ROMAN POLANSKI (b. 1933, Paris) is a Polish film director, screenwriter, film producer and actor. At the age of three, he moved with his family to Krakow, which was invaded by the Germans only three years later. Polanski's parents were deported to a concentration camp - his Mother never to return. At the age of seven, the boy was left to survive in the ghetto, and ultimately escaped it with the assistance of Catholic families. After the war, at the age of 16, Polanski almost miraculously survived an attack from a stranger who later turned out to be a Krakow's notorious serial killer.
His father enrolled him in a technical school, but he left in 1950 to attend film school, concurrently becoming an actor at Krakow's Stary Theater and making his onscreen acting debut in Andrzej Wajda's 1954 film, A Generation. That same year, Polanski became a student of directing at the Lodz Film School, where he made an award winning surreal fable, Two Men and a Wardrobe (1958). Most of his student shorts were scored by Polish jazz legend, Krzysztof Komeda, and their collaboration spanned the following decades. In 1962 Polanski made his feature film debut Knife in the Water (co-written by Jerzy Skolimowski and Jakub Goldberg). The film was an international success, gathering the FIPRESCI Award in Venice and the first Polish Oscar nomination; however, to the authorities, particularly Communist Party Secretary Wladyslaw Gomulka, it represented rotten consumerism and fascination with overly sophisticated French New Wave. It was the only full-length feature the director made in Poland before he left the country.
In 1965 in the UK, Polanski filmed Repulsion with Katherine Denevue, which established him as a master of suspense and psychological drama. His French Cul-de-Sac (1966) continued to explore his characteristic motifs: mania and omnipresent fear; imprisonment and 3-character conflict. His Hollywood debut in 1968 was Rosemary's Baby, starring John Cassavetes and Mia Farrow - a superb combination of storytelling and style that redefined the genre of horror. After Rosemary's Baby's success, Polanski enjoyed a reputation as one of the most interesting contemporary film directors.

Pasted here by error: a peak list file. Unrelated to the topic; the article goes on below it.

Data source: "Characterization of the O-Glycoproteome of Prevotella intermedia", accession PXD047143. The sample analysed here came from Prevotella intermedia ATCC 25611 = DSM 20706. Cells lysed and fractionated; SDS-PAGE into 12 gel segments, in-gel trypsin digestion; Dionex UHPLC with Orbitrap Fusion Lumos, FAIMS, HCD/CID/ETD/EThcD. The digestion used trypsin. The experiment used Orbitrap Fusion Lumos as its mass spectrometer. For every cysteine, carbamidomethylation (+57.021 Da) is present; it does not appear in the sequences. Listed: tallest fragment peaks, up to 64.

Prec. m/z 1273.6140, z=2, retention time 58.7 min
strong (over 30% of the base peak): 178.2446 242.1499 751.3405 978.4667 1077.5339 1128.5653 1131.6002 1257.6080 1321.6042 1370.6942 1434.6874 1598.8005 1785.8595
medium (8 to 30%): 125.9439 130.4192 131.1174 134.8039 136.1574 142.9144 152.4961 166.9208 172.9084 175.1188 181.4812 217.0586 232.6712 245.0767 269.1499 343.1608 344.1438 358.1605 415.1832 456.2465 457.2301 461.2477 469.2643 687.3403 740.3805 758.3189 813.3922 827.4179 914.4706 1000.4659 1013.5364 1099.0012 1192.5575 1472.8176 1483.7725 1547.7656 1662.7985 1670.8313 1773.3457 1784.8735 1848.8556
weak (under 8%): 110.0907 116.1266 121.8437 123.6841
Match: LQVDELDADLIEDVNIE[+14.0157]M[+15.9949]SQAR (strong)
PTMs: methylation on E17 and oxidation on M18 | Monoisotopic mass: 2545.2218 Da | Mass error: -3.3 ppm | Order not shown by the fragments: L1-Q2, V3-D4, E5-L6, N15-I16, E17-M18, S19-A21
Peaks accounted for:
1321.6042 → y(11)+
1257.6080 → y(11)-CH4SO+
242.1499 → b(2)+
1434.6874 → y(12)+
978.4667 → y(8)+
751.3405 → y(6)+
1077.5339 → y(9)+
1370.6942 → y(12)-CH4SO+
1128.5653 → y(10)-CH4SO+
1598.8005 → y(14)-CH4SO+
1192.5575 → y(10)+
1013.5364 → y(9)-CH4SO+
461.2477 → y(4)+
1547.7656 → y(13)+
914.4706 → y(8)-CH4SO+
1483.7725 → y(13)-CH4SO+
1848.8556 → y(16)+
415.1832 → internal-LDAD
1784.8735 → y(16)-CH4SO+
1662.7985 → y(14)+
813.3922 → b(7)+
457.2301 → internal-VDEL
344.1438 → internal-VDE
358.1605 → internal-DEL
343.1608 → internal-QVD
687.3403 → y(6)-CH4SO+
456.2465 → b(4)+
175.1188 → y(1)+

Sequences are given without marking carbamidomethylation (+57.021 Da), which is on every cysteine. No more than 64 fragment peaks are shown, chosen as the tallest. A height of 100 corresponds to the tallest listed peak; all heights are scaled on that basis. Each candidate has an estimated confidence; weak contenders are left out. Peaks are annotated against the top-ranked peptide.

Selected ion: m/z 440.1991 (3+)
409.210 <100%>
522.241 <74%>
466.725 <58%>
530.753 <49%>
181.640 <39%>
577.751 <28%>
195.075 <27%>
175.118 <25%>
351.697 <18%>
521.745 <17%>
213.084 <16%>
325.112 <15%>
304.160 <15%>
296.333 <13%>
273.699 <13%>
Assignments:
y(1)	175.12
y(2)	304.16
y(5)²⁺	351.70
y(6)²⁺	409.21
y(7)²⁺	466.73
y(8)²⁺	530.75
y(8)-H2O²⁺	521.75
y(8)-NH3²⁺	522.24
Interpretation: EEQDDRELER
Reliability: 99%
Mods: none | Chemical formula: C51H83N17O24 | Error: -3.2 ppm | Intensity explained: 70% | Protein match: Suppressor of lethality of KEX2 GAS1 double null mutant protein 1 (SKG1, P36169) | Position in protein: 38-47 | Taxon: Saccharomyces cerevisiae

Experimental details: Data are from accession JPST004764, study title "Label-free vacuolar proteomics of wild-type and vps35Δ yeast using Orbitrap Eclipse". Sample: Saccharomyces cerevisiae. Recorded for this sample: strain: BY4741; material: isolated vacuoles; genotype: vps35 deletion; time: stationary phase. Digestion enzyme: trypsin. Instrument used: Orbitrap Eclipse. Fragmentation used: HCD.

Soon however, in 1969, the brutal murder of his pregnant wife Sharon Tate by the Manson Family cast a shadow on his life. His 1971 Macbeth, is a particularly dark, bloody and hopeless tale. In 1974, Polanski directed Chinatown (1974), based on Robert Towne's screenplay - one of the best scripts in the history of a filmmaking. The beautifully interpreted film noir aesthetic added to the brilliant plot, enacted by Jack Nicholson, Faye Dunaway and John Houston, rewarded Polanski with an Oscar nomination and a British Academy Award. In 1976, he adapted Roland Topor's dark and obsession-driven The Tenant and played the title character.
The next year, in Hollywood, the director made further news: he was charged in connection with a sexual encounter involving a 13-year-old girl. Barred from working in Hollywood and fearing that the judge would not honor the agreement made with the prosecutor in exchange for his guilty plea, Polanski fled the U.S. and resettled in Paris. In 1979, he made Tess (based on Thomas Hardy's novel) with Nastassja Kinski - the most expensive film made in France at the time. It gained Polanski yet another Oscar nomination and a César award for Best Direction. Polanski's next film, Pirates (1986), was an adventure film and marks a turn toward exploration of different film genres: Frantic (1988), a thriller with Harrison Ford, and Bitter Moon (1992) a bold, erotic story. In 1994 his adaptation of Ariel Dorfman's play, Death and the Maiden, with Ben Kingsley and Sigourney Weaver was a critically acclaimed, tight, almost claustrophobic chiller. Two years later, he returned to the horror genre in The Ninth Gate, starring his third wife Emmanuelle Seigner and Johnny Depp.
Polanski returned to Poland in 2001 to film his epic, The Pianist, based on the memoirs of Wladyslaw Szpilman, which had been considered for adaptations by many Polish filmmakers for decades after the war. The film premiered at the 2002 Cannes Film Festival, where it received the top prize, the Palme d'Or, and was nominated for seven Academy Awards including Best Picture. It won three Oscars, including Best Actor, Best Adapted Screenplay, and Best Director, although the latter prize went unclaimed, as Polanski was still a fugitive from Los Angeles County and therefore unable to enter the US. In 2010, he made a political thriller The Ghost Writer, chosen by FIPRESCI as the best film of the year and awarded at the Berlin Film Festival for Best Directing.
1962 Knife in the Water
1967 The Fearless Vampire Killers
1968 Rosemary's Baby
1971 The Tragedy of Macbeth
1976 The Tenant
1992 Bitter Moon
1994 Death and the Maiden
1999 The Ninth Gate
2002 The Pianist
2005 Oliver Twist
2007 To Each His Own Cinema (segment Cinéma erotique)
2010 The Ghost Writer